Baseline monitors

Baseline monitors<@VM>These baseline monitors can handle what's required in day-to-day office applications

17-inch CRTs are a clear choice for most office users

BY J.B. MILES | SPECIAL TO GCN

It's natural to prefer a large monitor; the bigger the better. And LCD models would be high on anyone's wish list.

But when the time comes for information technology departments to peel off megabucks to upgrade PC systems, 17-inch CRT screens priced at around $200 look pretty good.


The Samsung SyncMaster 750 has a 16-inch diagonal viewing area and 1,024- by 768-pixel resolution at a refresh rate of 85 hertz. It's priced at $174.
Most of us don't really need a large, top-of-the-line monitor for the work we do every day. For word processing, spreadsheet, office automation and Web viewing, any of the 17-inch models listed in this guide would do nicely.

A 17-inch CRT monitor with 1,024- by 768-pixel resolution and a fast refresh rate will render crisp, flicker-free images that satisfy all but the most demanding graphics professionals.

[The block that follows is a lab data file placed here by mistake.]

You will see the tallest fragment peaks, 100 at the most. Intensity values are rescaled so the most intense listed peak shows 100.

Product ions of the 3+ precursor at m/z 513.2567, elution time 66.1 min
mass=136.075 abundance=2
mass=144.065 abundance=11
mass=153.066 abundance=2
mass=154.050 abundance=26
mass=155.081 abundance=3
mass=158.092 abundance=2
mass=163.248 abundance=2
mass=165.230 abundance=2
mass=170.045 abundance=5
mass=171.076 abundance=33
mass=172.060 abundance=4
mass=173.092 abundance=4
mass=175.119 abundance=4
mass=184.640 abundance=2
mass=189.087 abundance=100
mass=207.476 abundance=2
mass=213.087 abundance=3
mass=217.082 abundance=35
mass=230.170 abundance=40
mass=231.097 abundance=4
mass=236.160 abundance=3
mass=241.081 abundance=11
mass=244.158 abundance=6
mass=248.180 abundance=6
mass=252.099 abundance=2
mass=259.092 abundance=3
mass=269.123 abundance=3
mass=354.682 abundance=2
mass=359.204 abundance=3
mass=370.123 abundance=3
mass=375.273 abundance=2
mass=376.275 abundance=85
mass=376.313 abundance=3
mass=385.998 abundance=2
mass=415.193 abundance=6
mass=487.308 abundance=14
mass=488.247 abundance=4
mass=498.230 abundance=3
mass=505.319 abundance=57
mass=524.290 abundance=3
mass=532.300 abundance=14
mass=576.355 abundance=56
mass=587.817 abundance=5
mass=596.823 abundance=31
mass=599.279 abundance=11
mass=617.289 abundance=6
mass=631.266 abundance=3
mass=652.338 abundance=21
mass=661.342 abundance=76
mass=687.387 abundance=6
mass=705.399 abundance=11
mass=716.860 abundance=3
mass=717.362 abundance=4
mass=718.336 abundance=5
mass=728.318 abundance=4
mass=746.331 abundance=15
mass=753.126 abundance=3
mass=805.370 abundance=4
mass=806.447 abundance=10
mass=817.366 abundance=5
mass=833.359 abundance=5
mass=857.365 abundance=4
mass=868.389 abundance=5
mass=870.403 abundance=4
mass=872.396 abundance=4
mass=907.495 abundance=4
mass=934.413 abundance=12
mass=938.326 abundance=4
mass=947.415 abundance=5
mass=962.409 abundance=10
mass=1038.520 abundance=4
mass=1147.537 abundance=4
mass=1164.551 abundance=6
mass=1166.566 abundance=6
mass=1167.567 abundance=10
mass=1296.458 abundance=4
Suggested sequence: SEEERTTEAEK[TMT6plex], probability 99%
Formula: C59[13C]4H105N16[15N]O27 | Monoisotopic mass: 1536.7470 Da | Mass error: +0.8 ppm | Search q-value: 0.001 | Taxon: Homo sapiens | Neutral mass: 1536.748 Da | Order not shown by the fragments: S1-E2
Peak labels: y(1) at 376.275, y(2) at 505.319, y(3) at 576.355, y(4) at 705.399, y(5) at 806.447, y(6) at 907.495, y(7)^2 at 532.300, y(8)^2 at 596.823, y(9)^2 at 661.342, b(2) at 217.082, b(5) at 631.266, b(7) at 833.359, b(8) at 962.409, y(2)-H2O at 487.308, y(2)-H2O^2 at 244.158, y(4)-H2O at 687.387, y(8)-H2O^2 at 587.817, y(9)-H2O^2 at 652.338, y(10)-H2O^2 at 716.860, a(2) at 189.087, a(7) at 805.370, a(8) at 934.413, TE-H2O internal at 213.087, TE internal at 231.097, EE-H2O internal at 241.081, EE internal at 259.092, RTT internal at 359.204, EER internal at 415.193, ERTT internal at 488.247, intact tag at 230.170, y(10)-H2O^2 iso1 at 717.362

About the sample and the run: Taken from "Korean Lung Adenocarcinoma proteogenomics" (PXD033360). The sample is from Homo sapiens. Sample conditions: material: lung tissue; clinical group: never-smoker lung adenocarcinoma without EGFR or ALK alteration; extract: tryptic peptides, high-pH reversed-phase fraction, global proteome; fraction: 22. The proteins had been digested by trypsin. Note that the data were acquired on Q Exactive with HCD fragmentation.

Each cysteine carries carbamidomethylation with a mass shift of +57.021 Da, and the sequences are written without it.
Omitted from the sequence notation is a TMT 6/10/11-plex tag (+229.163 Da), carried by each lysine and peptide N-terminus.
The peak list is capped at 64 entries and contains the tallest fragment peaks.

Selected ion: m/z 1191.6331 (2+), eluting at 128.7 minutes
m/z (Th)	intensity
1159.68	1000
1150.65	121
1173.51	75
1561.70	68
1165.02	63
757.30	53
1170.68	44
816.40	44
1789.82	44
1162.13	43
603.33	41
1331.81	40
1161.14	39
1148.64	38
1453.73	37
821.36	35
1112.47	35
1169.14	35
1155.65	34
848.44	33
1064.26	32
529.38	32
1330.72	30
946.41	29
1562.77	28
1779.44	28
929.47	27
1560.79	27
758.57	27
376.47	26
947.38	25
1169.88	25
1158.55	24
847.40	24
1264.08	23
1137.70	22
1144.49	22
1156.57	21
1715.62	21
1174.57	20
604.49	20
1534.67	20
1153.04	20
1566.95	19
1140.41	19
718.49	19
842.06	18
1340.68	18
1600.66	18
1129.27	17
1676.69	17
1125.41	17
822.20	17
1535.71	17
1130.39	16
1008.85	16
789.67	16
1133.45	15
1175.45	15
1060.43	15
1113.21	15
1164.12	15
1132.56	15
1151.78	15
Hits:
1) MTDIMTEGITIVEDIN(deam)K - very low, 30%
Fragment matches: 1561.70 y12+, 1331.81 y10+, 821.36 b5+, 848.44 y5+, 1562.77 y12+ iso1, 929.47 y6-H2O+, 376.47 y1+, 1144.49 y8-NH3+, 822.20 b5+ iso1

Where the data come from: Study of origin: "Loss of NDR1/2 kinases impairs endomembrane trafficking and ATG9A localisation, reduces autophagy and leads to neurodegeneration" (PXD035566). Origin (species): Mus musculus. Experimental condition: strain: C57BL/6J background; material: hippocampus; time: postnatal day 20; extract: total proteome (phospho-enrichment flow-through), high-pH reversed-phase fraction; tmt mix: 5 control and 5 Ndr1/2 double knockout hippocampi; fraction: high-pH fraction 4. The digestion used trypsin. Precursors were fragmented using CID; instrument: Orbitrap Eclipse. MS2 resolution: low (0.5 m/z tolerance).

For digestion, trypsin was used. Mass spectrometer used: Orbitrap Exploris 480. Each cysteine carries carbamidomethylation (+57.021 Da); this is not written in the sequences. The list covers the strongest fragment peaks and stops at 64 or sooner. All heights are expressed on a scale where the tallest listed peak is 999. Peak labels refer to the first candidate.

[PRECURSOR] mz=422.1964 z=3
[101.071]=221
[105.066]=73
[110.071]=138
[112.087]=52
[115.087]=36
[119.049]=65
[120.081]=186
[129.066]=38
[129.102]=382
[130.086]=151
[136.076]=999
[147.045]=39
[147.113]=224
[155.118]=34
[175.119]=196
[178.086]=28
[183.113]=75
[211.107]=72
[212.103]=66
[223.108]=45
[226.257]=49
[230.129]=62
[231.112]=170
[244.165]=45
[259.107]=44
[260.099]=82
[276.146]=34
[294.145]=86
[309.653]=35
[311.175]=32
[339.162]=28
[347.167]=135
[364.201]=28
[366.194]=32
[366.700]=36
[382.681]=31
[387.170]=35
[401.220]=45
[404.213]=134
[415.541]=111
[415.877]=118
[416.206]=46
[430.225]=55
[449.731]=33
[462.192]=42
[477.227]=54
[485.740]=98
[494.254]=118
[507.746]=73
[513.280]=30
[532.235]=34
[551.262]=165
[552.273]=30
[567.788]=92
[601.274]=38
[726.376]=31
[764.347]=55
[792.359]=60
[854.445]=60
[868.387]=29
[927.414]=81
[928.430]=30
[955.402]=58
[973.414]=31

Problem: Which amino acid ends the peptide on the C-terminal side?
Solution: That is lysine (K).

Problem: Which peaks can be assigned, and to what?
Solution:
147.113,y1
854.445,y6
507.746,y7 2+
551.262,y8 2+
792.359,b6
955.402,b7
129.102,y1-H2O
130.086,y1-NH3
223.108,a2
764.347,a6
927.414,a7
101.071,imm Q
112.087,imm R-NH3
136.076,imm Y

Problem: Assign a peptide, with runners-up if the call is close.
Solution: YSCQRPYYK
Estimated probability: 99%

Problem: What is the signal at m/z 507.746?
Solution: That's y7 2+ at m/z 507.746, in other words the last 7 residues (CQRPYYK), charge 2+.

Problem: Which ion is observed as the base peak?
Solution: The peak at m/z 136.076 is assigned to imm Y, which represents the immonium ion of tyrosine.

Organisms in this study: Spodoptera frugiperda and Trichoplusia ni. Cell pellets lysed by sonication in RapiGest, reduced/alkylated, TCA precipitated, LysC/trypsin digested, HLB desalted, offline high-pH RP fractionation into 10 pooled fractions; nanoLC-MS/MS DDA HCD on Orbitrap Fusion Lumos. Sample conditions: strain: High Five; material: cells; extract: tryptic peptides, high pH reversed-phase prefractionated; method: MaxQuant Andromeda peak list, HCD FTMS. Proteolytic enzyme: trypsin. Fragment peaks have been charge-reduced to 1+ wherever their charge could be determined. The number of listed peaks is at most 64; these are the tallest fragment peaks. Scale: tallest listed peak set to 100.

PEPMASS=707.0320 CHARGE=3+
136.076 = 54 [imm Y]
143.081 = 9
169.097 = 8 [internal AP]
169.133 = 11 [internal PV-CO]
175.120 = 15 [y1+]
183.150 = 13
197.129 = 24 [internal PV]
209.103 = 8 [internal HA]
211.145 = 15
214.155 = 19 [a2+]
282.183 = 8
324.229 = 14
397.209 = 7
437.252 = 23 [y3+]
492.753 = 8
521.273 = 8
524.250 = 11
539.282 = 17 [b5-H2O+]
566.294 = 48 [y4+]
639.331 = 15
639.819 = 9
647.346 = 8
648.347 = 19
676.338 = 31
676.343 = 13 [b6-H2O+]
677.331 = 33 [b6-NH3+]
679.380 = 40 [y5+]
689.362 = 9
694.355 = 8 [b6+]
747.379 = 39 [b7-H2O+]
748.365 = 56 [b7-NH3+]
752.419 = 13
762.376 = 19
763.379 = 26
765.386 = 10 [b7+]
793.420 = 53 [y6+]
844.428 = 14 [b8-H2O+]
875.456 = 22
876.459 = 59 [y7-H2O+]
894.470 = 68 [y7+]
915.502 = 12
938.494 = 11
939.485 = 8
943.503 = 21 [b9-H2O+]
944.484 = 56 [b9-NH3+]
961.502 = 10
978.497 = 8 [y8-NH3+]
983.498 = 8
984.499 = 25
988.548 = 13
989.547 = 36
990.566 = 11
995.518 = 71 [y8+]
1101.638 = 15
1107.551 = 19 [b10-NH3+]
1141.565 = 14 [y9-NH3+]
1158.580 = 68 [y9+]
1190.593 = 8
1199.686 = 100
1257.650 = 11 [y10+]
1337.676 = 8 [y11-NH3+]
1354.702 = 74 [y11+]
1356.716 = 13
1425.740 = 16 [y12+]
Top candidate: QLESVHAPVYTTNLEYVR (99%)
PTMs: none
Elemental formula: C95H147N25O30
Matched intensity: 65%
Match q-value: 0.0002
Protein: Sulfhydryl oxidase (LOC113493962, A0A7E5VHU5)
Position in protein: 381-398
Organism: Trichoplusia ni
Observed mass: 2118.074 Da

And it's not hard to see their cost-effectiveness. You can buy two Viewsonic 17-inch CRTs for the price of one of the company's economy 19- or 20-inch models.

For $174 each, you can pick up a half-dozen Samsung SyncMaster 750S CRTs for less than you'd spend on only one of the company's $1,105 17-inch SyncMaster 170T LCDs.

A cathode ray tube, or CRT, monitor uses an electron gun to shoot electron beams through a metal mask or grille onto the back of the monitor screen, which is coated with colored phosphor dots. The beams excite the phosphors, causing them to glow in various intensities to produce the images on your screen.